A car sits deserted in a dusty lot. One door hangs open. The driver’s seat and windscreen are bathed in gore – certainly way more blood than anyone could safely lose. A pipe lies nearby in the dirt, and elsewhere a pair of broken spectacles. A receipt in the car’s trunk begs the question: who’s A Hogan, and why did he pick up a live pig yesterday?
Deduction is the core of LA Noire, an open-world detective game steeped in the fiction of Dashiell Hammett and James Ellroy, informed by the police records, newspapers and maps of ’40s Los Angeles. Evidence is gathered and examined, witnesses interrogated, suspects shaken down. Though published by Rockstar and taking place in an open city (a near street-for-street recreation of LA circa 1947), those expecting GTA to turn up in a fedora have been following a bad lead. As Cole Phelps, a cop working his way up through the LAPD, you’ll spend considerably more time thinking about the case before you, and the constellation of facts that comprises it, than you will mowing down bad guys. The distinction is most obviously drawn by the fact that you are now on the other side of the law, but more profoundly because LA Noire follows a different rhythm to open-world action titles like GTA, a meditative pace in which detection rather than destruction is the propellant. There may be bodies aplenty, but most of the cadavers in question have cooled well before you encounter them, framed by chalk outlines.
Back at the parking lot, with its bloody abandoned car and missing pig, there is a distinct lack of chalk outlines. The absence of an actual body means the case falls to Phelps, currently working the traffic desk. As the game progresses, Phelps moves up from regular beat officer to dealing with traffic offences, and then through robbery, vice and homicide, tussling with new partners each time. The late ’40s is a tumultuous period for the LAPD, and Phelps, a man of moral standing and ambition, finds himself embroiled in the tussle between bent cops and the anticorruption witch-hunts that seek to straighten out the force. Australian development studio Team Bondi is tight-lipped about how this larger narrative thread unravels, save for the fact that it is structured like a TV serial – each episode enclosing a single case, while feeding in to the grand sweep of the overall story.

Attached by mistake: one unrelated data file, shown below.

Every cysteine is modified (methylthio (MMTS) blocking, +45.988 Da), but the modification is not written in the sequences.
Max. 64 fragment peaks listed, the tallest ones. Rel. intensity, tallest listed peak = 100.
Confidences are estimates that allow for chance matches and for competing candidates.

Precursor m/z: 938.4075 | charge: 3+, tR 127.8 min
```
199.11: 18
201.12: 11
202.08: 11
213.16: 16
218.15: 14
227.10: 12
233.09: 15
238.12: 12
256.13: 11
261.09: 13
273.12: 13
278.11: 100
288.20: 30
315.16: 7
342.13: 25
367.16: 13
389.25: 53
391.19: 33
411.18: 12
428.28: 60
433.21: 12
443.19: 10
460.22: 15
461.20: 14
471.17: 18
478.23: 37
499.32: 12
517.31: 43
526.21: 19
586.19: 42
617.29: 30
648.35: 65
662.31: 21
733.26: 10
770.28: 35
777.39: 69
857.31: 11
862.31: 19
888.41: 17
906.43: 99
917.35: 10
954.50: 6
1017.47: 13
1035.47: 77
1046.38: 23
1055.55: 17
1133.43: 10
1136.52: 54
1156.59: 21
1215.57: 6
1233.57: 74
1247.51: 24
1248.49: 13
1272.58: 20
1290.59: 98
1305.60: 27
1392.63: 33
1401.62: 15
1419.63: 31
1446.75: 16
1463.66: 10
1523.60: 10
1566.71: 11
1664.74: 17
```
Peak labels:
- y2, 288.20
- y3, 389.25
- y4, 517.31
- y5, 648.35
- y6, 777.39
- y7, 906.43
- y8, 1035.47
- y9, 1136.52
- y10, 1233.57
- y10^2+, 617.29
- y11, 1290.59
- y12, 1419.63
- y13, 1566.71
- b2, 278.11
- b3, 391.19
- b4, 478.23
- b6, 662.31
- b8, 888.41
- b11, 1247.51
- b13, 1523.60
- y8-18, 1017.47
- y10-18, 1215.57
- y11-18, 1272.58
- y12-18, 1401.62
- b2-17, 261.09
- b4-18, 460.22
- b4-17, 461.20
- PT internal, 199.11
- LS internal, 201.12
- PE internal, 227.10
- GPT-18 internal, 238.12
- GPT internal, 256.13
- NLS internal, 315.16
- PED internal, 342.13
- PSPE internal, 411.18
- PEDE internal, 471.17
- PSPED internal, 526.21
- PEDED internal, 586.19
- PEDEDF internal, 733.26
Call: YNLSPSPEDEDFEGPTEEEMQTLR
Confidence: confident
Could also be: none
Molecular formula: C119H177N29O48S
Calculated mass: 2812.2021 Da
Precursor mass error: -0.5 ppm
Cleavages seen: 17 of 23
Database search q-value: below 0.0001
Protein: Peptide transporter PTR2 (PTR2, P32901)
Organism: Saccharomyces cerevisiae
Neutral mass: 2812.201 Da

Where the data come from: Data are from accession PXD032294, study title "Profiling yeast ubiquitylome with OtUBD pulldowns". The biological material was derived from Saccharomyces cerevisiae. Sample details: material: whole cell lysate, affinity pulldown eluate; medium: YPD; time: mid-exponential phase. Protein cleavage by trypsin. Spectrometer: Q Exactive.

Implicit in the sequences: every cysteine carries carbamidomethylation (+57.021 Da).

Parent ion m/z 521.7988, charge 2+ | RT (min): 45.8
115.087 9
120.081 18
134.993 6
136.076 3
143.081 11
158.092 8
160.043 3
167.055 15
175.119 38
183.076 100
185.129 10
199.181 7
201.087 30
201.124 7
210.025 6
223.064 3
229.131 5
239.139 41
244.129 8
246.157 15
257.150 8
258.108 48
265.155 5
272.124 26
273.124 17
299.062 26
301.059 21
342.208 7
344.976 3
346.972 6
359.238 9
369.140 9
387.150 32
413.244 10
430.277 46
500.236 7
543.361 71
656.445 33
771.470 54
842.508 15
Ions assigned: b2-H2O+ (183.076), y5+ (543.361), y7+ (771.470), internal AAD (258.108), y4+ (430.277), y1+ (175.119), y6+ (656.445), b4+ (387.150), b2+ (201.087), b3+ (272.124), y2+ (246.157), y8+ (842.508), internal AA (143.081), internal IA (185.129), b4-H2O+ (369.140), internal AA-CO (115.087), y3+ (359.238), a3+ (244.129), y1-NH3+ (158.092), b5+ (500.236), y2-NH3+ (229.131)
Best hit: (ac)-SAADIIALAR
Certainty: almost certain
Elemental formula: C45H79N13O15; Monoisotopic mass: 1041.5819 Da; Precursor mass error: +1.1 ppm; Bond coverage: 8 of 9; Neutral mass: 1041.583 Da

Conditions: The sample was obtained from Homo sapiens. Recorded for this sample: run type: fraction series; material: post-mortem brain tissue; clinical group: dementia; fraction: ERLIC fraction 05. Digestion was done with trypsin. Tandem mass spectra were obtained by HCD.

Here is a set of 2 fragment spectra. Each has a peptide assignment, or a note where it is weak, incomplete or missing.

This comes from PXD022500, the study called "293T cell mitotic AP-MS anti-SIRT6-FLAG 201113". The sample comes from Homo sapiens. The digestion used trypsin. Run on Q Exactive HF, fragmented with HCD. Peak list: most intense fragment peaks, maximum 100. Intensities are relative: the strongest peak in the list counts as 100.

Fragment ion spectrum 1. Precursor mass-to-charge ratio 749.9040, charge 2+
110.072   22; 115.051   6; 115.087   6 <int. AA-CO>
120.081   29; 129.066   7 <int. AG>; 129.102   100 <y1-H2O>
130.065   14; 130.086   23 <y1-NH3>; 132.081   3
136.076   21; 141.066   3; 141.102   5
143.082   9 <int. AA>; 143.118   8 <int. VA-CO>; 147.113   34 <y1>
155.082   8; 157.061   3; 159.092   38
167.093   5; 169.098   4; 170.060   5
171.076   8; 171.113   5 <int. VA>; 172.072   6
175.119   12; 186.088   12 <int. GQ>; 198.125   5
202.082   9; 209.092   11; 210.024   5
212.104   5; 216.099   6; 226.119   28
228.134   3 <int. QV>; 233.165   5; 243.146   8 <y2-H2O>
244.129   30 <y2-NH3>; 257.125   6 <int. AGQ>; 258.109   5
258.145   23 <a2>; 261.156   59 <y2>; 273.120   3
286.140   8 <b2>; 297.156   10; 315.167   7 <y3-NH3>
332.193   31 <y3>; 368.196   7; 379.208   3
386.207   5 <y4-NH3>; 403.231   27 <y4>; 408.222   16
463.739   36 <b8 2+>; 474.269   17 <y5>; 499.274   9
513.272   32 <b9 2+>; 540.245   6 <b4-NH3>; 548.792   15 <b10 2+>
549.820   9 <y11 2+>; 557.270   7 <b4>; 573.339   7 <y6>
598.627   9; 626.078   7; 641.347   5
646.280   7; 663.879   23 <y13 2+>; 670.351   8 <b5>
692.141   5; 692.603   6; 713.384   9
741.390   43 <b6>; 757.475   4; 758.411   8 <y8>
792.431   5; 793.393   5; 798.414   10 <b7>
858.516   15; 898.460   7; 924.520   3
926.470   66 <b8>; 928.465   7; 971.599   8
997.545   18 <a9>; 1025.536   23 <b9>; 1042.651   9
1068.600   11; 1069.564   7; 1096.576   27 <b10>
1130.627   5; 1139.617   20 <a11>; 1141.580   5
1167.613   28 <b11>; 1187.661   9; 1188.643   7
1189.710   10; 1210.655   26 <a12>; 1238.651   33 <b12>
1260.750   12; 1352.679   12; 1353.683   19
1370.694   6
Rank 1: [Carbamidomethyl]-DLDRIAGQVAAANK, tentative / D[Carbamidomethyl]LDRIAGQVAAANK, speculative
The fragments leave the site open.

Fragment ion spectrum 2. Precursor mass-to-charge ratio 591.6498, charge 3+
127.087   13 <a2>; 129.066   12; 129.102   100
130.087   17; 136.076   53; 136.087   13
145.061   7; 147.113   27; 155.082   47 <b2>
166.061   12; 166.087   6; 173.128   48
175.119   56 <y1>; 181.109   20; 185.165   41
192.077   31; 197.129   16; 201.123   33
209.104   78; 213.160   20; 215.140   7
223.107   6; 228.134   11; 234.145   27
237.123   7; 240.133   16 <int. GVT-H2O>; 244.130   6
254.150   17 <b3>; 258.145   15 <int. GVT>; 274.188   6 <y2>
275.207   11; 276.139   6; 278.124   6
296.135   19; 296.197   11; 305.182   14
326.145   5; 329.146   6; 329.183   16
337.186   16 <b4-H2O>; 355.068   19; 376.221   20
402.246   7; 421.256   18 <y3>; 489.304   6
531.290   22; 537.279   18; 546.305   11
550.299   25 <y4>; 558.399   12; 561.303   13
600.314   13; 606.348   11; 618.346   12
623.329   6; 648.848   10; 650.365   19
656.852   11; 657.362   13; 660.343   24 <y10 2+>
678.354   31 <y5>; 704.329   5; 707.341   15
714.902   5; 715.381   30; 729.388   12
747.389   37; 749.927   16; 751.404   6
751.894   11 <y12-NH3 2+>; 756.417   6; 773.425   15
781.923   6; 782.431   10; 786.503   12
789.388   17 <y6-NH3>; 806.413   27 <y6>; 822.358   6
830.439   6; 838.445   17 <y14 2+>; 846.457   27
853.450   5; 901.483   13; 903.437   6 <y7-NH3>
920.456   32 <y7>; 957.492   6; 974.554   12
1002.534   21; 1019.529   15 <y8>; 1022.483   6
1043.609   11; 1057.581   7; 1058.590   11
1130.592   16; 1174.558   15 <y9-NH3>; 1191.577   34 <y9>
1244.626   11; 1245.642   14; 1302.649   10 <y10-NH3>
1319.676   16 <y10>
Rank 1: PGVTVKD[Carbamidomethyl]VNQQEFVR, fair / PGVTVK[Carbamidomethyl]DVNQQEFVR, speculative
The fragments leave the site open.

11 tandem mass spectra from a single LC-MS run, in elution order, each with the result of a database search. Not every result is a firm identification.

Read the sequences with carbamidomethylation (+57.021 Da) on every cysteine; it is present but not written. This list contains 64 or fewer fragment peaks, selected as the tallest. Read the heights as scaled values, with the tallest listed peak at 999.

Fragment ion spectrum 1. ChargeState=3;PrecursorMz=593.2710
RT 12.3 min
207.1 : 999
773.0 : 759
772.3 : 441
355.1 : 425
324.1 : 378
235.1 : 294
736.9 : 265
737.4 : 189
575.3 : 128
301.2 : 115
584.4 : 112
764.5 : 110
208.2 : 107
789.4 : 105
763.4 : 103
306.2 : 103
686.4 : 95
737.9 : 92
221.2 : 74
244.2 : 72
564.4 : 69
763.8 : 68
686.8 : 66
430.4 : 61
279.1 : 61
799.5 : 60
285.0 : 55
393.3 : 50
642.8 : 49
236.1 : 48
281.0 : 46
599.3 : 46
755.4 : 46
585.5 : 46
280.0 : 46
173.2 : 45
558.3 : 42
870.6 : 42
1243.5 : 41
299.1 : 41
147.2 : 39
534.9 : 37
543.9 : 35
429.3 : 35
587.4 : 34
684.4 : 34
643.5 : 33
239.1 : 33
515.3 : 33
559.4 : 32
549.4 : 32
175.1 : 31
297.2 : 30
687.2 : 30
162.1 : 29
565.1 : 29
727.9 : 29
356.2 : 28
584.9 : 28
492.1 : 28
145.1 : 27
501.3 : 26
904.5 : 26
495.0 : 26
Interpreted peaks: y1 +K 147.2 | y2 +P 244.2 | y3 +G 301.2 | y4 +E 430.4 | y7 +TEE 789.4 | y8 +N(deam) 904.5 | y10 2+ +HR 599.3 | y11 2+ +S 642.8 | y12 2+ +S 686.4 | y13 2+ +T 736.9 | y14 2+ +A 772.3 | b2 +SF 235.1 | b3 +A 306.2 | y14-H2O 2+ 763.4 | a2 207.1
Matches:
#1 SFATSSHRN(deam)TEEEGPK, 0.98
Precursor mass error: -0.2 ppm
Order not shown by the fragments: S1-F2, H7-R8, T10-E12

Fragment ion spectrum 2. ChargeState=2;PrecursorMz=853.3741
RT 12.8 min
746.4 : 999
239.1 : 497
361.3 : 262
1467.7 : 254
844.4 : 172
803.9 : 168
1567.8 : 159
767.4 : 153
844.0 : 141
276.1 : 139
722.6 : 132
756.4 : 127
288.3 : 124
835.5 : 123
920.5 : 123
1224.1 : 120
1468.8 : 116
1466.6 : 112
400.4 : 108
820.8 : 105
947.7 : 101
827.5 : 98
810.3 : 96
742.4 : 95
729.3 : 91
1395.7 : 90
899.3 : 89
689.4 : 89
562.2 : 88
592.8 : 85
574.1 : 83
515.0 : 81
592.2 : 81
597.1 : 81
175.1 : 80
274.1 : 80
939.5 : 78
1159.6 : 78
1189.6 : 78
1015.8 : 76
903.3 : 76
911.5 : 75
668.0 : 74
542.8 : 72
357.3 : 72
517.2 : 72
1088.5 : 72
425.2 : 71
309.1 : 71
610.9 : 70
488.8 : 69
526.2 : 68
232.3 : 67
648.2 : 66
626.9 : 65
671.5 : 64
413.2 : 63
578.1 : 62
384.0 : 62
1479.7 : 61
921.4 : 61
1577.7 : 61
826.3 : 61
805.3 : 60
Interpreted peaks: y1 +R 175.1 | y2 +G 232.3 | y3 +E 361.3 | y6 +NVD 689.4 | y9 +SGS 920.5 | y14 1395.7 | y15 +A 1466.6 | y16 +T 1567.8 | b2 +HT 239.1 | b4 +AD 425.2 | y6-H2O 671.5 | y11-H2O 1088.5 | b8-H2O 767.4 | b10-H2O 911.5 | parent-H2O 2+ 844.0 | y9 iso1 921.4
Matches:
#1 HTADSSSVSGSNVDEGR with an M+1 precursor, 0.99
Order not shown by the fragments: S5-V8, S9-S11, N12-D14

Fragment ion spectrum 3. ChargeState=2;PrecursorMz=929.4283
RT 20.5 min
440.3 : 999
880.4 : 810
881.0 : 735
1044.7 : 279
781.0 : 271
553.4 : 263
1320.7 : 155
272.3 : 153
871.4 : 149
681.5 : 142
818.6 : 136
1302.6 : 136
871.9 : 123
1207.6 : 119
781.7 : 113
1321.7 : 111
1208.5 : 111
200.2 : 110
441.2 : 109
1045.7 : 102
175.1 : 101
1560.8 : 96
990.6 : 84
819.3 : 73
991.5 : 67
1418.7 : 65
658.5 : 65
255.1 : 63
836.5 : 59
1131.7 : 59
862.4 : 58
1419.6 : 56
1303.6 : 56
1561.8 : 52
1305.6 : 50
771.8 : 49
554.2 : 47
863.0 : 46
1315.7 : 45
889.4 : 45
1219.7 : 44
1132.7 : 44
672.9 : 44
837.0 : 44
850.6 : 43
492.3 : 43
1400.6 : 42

This particular episode has the name ‘The Driver’s Seat’ – words which splash across the screen in italics, like the title of an old cop show. But its deference to genre doesn’t, from what we’ve seen, lead it into simply regurgitating Bogart-flavoured clichés. Nor does it feel like you are being presented with a prescribed puzzle – perhaps because the case in question, like many of those in the game, is drawn from real police records and newspaper reports of the time. Though Team Bondi has massaged the nebulous details of these crimes into clearer lines of inquiry, and occasionally conceived solutions to cases that were never actually solved, there is a fidelity to the complex situations and the subtleties of detection. Its elements of sleuthing may owe as much to Phoenix Wright as its vast urbanity does to GTA, but that sense of freedom familiar to open worlds is imported to the process of investigation, differentiating LA Noire from point-and-click mysteries. Depending on who you talk to, how much evidence you turn up and what you are able to deduce from these, cases might take any number of directions, or indeed fail altogether.
“With traditional adventure games, everything is based on what the designer wants you to figure out,” says Jeronimo Barrera, vice president of product development at Rockstar. “We’ve kind of gone for a different approach which is more like real-world detective work.”
Team Bondi co-founder Brendan McNamara
“You don’t have to find an anchor and combine it with a grapefruit,” adds Brendan McNamara, co-founder of Team Bondi and the primary creative force behind the game. “Everyone knows cop shows – I think that keeps it reasonably approachable. Players know if you turn up at a crime scene you usually have to go and talk to someone and look at the clues around a dead body. Even if the game isn’t that familiar to them, that format is.”
Nonetheless, the crime scene investigation is almost overwhelming in its possibilities, with myriad details inviting scrutiny but needing to be carefully sorted for their relevance to the case. An officer at the scene informs us that the abandoned car is registered to a Eugene White, reported missing the previous evening, and as we pace around the vehicle we find a wallet lying in the dirt, yielding his name, address and picture, along with that of his wife. As Phelps pores over the scene his head automatically tracks to items of interest; the player is able to pick up and articulate each one, the camera panning in as Phelps rotates a bloodied pipe to reveal the word ‘Instaheat’. A pair of glasses throws up a brand name too, and Phelps observes that they’ve been broken and repaired – such commentary flags up possible clues, which are logged in your notebook. Tucked into the boot is a receipt for a pig, purchased by an A Hogan. The plot thickens.
Armed with this handful of disparate details, we turn to our first witness, Earl Wilkie, the local rail worker who called in the abandoned vehicle. It’s little exaggeration to say that the rest of the game was conceived around the idea of interrogation, and it’s quickly apparent why. Wilkie’s face shifts between impatient and nervously deferential, eyes flicking, every part of it as alive and mobile as a real human face – and, vitally, just as readable. LA Noire’s facial animation, it seems, has scaled the precipitous slopes of the uncanny valley, leaving the likes of Heavy Rain still scrabbling at the escarpment below.